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What I’m doing now that my book tour for Bells for Eli is cancelled as a result of Covid-19
By Susan Beckham Zurenda

What does a debut novelist who had 50+ events planned in 8 states between March-Memorial Day to launch her novel, Bells for Eli, do now that the physical book tour was cancelled as a result of Covid-19? I spend some of my time rescheduling events for the hoped-for day when the virus and its consequences will no longer dominate our lives. I also spend time reaching out to readers and reviewers through online venues such as Facebook, Instagram, review blogs and podcasts. One of my undertakings during these days of isolation is partnering with a number of Southern independent bookstores, such as Bookmiser, Ernest and Hadley Booksellers, Books on Broad, Book Exchange, and Buxton Books to conduct a virtual writing workshop titled “Family Stories: Evoking Genuine Emotion in Your Characters.” It is a joy to meet workshop participants on Zoom, discuss the importance of family stories, talk about how to creating genuine emotion in characters, and help others engage in the process of writing those stories.

Bells for EliLike many people in these strange and anxious days, I wake up some mornings discombobulated because I’m out of a normal routine. I have to think what day it is. I’ve found that doing a yoga/Pilates workout in the morning helps me to focus and set a plan for the day. I’m fortunate that instructors at the athletic club I belong to are livestreaming classes. But even if you don’t have ready access to a live instructor, you can find workouts to do at home on You Tube and other online outlets.

My favorite time of the day  at present is after 5:00 pm when I go out on my porch with a glass of wine and read to my heart’s content (or until hunger prevails, and I come inside to make dinner). Though sometimes, my husband makes dinner, so I get to stay on the porch longer! And have time for more reading while I maybe drink a second glass of wine (you think?). Normally, I’m reading books written by our  clients at Magic Time Literary Publicity, but with our authors’ tours currently postponed, I can read whatever I choose (not that I don’t enjoy reading our clients’ books; I certainly do, but it’s nice for this retired English teacher to have more time to indulge).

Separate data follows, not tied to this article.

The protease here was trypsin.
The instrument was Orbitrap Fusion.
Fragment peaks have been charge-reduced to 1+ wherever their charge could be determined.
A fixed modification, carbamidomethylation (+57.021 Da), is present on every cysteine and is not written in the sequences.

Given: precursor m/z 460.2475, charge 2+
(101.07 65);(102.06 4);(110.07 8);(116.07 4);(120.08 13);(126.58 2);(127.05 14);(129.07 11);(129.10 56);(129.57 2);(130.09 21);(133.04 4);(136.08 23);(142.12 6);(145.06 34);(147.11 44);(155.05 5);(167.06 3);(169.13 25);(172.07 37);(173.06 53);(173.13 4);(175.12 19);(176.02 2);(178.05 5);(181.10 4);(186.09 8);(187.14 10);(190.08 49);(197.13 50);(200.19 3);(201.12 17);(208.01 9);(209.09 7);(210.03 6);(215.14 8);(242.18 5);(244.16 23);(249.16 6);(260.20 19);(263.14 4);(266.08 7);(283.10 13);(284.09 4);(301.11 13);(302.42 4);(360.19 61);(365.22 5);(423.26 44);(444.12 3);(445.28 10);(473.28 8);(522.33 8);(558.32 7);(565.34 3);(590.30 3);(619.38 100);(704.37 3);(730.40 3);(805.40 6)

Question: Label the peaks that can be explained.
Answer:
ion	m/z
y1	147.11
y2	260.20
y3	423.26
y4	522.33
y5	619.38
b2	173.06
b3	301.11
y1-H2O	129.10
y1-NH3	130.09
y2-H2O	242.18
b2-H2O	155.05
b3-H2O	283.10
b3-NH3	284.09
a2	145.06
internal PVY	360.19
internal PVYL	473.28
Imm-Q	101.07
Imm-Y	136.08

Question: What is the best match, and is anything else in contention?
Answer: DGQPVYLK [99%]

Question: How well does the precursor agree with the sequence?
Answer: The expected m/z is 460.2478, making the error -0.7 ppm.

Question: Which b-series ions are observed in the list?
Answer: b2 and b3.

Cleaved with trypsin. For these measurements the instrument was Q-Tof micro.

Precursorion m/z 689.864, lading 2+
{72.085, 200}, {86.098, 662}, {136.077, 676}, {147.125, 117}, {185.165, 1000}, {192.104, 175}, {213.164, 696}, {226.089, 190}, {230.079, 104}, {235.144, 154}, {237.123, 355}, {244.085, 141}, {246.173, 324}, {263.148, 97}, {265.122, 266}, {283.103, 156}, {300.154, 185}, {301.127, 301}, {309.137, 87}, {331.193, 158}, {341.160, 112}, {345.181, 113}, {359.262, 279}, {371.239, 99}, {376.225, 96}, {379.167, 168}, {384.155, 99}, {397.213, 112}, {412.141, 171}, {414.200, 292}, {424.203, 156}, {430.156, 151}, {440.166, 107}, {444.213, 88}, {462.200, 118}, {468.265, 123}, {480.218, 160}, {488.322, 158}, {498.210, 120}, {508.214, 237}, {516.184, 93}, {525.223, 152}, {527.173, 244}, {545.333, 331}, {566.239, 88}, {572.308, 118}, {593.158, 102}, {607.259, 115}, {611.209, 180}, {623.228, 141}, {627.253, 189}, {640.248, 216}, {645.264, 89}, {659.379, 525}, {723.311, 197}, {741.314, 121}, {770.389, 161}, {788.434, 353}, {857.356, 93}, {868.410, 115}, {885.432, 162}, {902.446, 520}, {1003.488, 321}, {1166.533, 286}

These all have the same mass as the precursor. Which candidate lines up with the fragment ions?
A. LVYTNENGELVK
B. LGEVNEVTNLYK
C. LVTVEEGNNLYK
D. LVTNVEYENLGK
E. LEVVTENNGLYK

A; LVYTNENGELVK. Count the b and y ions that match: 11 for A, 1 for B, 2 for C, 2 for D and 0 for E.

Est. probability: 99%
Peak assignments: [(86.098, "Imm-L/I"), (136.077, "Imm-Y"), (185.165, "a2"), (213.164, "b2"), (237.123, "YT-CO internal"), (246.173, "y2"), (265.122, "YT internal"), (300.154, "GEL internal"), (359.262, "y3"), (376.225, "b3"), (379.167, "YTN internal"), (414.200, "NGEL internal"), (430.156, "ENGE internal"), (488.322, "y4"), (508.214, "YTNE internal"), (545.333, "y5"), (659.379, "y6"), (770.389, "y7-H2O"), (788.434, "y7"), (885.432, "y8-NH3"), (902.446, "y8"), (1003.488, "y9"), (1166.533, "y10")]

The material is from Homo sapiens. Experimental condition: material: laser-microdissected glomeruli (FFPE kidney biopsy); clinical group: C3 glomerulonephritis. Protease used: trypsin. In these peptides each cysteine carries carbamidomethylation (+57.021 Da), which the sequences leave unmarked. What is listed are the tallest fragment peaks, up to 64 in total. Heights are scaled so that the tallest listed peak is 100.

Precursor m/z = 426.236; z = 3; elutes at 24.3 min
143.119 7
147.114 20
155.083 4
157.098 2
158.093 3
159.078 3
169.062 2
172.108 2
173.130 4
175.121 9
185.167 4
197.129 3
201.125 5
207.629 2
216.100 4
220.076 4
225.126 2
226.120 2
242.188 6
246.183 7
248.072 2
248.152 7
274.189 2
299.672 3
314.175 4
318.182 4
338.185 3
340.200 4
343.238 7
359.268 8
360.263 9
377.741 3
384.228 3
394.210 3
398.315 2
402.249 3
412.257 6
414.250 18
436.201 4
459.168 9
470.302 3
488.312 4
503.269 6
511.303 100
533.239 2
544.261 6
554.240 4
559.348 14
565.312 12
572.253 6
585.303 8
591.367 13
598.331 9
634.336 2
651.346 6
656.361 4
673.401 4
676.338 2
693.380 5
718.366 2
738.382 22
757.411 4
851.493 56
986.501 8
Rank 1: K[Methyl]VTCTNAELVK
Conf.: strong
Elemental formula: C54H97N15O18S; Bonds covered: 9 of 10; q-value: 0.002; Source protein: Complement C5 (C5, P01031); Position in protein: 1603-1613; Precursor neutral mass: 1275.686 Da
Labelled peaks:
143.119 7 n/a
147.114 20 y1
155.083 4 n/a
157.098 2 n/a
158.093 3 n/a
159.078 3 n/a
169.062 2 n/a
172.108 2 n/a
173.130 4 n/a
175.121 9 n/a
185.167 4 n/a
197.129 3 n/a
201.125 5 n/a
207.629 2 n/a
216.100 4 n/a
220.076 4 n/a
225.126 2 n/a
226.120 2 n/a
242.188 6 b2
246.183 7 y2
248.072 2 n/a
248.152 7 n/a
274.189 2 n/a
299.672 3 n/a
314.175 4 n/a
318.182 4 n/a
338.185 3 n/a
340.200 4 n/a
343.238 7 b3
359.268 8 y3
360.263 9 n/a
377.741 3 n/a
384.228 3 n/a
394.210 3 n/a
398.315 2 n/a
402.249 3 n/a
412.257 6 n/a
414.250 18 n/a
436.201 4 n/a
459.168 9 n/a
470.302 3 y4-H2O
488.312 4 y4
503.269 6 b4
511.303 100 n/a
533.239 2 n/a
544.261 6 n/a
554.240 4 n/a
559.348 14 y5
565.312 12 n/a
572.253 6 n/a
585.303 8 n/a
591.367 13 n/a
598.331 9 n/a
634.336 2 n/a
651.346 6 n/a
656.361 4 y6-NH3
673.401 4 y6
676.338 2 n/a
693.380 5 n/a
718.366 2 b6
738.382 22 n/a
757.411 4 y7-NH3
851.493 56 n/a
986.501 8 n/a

Books I’ve read during our “shelter in place” days in South Carolina include the novels Call Your Daughter Home  by Deborah Spera (a 5-star in my estimation), The Nickel Boys by Colson Whitehead, and I’m finishing another excellent one,  Ask Again, Yes by Mary Beth Keane. There are more books on my to-read list than I can name, but I’ll mention a couple I’m looking forward to: Ann Hite’s new memoir, Roll the Stone Away: A Family’s Legacy of Racism and Abuse, Anne Tyler’s new novel, Redhead by the Side of the Road, and Lee Smith’s upcoming novella, Blue Marlin. When June arrives, I hope we will be with one another again, but I’ll still be reading, and Jill McCorkle’s novel, Hieroglyphics, will be at the top of my list when it’s published on June 9.

Oh, and I forgot to mention:  I have notes underway for a new novel, too.